The deep-water canyons, seamounts, and underwater mountain ranges in the coastal waters of New England are gaining recognition for their importance to the health of fish populations like the struggling Atlantic cod. But these unique geological formations are also critical for the marine mammals that call the North Atlantic home.
Hail the Whales
The Atlantic coast is a veritable highway for migrating whales, which travel from breeding grounds in the south to feeding grounds in the north each year. But with many species facing reduced habitat, diminished populations, and increased boat traffic, this annual journey has become more and more difficult. These growing threats make areas of food abundance and shelter, such as Cashes Ledge and the New England Canyons and Seamounts, ever more critical to the success of migrating whales’ journeys.
Cashes Ledge and the canyons and seamounts are unique in the Atlantic because their topography creates ideal conditions for plankton, zooplankton, and copepods – the main food for migrating minke, right, and humpback whales – to thrive. They also serve as spawning ground for larger food sources – including many squish, fish, and crustaceans. Altogether, this rich abundance of species adds up to a bountiful buffet for whales and other marine mammals.
Sperm whales have often been spotted in the waters of seamounts, taking advantage of the reliable food, and Cashes Ledge serves as an oasis for hungry whales on their journey north.
The healthy kelp domino effect
These areas are not only crucial to whales; other marine mammals depend on them as well. Cashes Ledge boasts the largest coldwater kelp forest on the Atlantic seaboard, a habitat that creates ideal spawning grounds for cod, herring, and hake. The abundance of fish in turn feeds seals and porpoises, as well as whales.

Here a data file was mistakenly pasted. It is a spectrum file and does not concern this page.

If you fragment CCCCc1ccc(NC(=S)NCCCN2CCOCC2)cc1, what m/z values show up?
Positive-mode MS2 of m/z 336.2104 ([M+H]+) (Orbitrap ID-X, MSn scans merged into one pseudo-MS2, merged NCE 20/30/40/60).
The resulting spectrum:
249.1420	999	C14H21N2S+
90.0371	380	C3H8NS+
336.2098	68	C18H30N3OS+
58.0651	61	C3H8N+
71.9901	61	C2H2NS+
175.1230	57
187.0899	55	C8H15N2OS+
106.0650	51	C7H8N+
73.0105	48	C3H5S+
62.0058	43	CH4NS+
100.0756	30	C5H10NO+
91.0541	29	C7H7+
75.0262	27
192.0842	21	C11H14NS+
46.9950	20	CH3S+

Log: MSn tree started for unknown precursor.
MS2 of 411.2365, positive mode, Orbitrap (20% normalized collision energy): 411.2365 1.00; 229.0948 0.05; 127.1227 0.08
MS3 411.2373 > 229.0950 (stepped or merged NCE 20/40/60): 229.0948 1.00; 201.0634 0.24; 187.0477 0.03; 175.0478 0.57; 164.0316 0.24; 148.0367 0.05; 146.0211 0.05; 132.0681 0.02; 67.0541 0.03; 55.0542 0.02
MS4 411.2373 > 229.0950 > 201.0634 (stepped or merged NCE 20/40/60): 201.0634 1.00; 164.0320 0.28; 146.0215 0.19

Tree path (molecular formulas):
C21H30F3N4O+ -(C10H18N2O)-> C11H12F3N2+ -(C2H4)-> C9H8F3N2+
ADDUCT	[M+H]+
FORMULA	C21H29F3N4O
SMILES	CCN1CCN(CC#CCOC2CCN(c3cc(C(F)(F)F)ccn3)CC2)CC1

Scientists have noted a positive correlation between the size of an undersea kelp forest and populations of marine mammals, suggesting that more, healthy kelp means more marine mammals. That makes protecting areas with large kelp forests such as Cashes Ledge even more important.
Even marine mammals that don’t visit Cashes Ledge itself still benefit from the protection of the area’s kelp forest, thanks to the “spillover effect:” Fish spawned in the shelter of the rocky crevasses and havens of the kelp forests disperse beyond Cashes Ledge and feed sea animals throughout the Gulf of Maine.
Across the globe, underwater mountain and canyon habitats have proved to be important areas where marine mammals congregate to feed – and the canyons, seamounts, and ledges off the coast of New England are no different. Unfortunately, these important ecosystems are delicate and facing threats from harmful fishing gear and climate change.
With so much at stake, it is vital to protect these places – not only for their inherent ecological value, but also so that they may sustain the mammals that depend on them.